My book is a “good, clean” read. A child could read it and delight in knowing what and approaching snowstorm smells like, a teen could pick it up and appreciate the love story between the pages, an adult or a senior could find themselves reminiscing about bygone times. I think my book manages to evoke nearly every emotion at one time or another. The characters are real to me, and I hope I bring them alive for my readers.


LOCAL OUTLETS: Directly from the Author, iane’s Hair Care in Christiansburg, Chapters Bookstore in Galax

WHERE ELSE TO BUY IT: Amazon, Barnes & Noble. 

PRICE: $19.99 – Paperback

$29.99 Hardcover

$ 3.99 E-Book

CONTACT THE AUTHOR:; 540 392-8908.



Weather Report, Jan. 18



This week’s books are all about warm — in the case of Kelvin Christopher James’ “People and Peppers,” very warm. We also offer two very different novels revolving around southern families– Talya Tate Boerner’s “The Accidental Salvation of Gracie Lee” (Arkansas) and Mary Howard Wright’s “Threads” (a historical novel set in Southwest Virginia). Read them, and dream of spring.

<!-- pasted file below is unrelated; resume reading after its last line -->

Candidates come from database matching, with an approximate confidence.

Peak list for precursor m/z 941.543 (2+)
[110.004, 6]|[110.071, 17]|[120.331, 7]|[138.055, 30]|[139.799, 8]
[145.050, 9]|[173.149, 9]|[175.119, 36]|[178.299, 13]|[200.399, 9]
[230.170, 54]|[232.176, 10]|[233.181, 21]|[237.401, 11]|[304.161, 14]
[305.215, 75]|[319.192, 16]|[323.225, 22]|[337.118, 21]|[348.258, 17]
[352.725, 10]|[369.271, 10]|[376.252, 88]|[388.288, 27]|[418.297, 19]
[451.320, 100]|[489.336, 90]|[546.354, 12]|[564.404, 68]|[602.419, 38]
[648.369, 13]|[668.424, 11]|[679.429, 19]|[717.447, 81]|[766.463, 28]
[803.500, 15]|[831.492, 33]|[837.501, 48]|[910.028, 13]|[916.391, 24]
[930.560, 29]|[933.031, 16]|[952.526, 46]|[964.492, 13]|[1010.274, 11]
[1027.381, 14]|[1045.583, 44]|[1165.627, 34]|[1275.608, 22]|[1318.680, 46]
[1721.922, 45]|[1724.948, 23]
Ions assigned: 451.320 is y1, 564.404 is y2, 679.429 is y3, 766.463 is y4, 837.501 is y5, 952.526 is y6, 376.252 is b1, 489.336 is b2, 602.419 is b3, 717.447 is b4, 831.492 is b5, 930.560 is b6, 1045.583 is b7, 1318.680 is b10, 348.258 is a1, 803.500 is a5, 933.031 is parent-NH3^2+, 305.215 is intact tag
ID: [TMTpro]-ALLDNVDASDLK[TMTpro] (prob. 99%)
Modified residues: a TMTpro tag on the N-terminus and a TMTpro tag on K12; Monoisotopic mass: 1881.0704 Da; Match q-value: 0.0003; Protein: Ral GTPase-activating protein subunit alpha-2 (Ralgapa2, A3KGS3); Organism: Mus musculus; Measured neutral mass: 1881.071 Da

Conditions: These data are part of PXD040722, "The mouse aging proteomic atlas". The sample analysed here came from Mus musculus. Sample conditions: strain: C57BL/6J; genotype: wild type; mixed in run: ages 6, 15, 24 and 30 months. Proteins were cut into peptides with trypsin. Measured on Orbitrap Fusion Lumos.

Our very first featured book last May was Brian Simpson’s “Island Dogs,” about a rollicking bar on the Caribbean island of Antogia.  Now we’ve come full circle with Kelvin’s spicy Trinidad romance in which the world’s hottest pepper is one of the central characters.

Writes Kelvin, who is working on a string of well-received novels set in his native Caribbean: “Gossipy, intimate, and provocative,set in Trinidad and New York City, People and Peppers gives a diverting peek into the nuances of a Caribbean island’s callaloo of inter-racial and multicultural social mores. James’s main characters are complex, motivated, and fun to know. Tall and handsome, the main protagonist, Vivion K Pinheiro, is the bastard of a half-Portuguese, half Afro-Haitian woman, and an attractive New Yorker with carrot-colored hair who danced beautifully. Accomplished as well, Vivion has earned national prestige as a scholar and athlete. As a young man trying to realize dreams, he can be selfish yet thoughtful, deceptive yet generous—no real villain, just a callow fella getting over by pulling the tricky strings of privilege and personal charm.

“Read it for the pleasure of its lilting voice, the use of language. Learn about a different culture and its mores without spending on a plane ticket. Become acquainted with fun characters with attitudes and strengths and failings and quirks just like people you already know. This story is fit for all audiences.”